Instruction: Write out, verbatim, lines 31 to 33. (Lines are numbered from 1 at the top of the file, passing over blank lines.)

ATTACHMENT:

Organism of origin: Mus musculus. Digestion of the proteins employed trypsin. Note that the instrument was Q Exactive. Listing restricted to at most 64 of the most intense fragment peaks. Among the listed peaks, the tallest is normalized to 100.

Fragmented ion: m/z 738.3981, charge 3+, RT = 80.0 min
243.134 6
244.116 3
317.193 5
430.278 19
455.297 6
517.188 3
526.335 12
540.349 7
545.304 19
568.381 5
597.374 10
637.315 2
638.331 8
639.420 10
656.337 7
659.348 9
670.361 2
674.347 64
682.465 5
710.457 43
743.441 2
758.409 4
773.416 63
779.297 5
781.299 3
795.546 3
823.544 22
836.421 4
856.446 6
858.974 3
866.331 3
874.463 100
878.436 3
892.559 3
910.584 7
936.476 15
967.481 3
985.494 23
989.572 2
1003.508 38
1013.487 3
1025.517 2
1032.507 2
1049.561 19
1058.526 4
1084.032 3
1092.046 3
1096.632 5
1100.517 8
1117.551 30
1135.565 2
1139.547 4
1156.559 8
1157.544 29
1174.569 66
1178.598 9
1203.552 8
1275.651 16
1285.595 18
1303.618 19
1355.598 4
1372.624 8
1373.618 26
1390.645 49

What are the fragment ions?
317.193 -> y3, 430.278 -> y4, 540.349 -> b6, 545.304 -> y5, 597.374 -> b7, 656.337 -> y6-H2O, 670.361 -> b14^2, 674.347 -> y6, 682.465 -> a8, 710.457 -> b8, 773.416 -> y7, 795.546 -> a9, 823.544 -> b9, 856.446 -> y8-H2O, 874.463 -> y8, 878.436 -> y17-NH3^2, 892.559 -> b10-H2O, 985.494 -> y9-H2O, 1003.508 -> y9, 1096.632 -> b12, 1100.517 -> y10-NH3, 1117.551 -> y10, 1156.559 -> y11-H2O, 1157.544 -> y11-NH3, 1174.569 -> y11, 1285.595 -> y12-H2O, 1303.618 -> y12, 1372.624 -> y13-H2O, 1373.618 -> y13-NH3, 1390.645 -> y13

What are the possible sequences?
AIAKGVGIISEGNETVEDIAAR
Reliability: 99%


856.446 6
858.974 3
866.331 3